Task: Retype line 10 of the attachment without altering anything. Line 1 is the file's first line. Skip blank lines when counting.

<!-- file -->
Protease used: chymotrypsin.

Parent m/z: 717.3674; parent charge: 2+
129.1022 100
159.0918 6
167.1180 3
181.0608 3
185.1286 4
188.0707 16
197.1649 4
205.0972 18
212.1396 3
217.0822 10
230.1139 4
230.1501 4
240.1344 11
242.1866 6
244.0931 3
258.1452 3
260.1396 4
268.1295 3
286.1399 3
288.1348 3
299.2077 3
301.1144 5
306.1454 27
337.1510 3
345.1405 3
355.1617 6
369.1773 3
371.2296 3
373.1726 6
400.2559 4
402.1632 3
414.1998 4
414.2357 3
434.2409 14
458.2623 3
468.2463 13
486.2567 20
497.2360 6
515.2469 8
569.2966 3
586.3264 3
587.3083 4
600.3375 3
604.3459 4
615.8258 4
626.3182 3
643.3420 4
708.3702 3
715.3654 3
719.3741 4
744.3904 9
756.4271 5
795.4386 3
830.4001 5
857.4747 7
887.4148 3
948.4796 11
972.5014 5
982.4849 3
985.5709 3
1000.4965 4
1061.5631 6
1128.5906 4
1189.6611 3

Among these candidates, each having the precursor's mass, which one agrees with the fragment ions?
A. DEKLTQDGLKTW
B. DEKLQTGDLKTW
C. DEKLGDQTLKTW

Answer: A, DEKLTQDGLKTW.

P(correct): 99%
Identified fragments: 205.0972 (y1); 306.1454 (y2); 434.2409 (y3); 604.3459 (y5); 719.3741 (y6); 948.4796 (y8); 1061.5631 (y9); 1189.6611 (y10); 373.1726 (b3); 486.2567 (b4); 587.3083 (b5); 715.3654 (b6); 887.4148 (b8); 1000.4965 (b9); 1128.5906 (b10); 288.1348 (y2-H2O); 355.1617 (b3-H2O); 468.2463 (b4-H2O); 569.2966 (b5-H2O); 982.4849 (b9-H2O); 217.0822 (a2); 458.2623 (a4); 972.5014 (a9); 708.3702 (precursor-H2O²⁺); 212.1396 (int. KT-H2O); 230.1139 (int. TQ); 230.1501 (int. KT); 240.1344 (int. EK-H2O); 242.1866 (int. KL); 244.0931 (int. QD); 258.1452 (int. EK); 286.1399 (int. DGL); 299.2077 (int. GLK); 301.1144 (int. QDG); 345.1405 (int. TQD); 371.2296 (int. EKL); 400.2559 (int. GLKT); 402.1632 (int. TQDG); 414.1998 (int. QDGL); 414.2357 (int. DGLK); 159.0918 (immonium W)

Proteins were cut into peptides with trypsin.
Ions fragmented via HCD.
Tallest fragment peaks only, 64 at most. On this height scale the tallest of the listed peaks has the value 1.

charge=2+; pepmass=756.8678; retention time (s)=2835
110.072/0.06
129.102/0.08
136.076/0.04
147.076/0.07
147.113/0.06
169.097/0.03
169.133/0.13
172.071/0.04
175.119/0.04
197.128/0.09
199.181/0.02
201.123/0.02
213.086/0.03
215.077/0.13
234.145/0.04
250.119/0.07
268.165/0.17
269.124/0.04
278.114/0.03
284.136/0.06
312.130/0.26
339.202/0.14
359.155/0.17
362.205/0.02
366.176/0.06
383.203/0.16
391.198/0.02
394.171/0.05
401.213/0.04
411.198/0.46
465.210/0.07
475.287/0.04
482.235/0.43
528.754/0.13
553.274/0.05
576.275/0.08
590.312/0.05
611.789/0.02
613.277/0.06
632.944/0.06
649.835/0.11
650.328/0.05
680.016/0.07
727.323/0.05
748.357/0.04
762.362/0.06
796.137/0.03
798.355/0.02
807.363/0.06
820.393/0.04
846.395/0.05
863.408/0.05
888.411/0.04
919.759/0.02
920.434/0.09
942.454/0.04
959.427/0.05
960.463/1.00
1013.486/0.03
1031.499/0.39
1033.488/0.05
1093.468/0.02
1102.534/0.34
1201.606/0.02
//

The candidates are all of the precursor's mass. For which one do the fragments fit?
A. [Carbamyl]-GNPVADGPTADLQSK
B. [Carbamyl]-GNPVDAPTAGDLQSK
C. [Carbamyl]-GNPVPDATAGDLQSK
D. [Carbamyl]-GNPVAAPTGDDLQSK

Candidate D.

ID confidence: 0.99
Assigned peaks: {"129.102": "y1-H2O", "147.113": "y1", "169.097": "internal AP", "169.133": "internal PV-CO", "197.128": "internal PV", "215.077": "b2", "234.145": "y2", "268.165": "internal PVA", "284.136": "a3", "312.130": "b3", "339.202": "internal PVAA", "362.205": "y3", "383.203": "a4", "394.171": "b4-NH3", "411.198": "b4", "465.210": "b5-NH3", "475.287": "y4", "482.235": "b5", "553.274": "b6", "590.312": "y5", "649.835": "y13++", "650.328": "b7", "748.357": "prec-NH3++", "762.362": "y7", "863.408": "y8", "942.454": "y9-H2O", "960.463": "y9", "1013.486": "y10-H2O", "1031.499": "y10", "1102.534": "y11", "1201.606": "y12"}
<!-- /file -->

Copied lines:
205.0972 18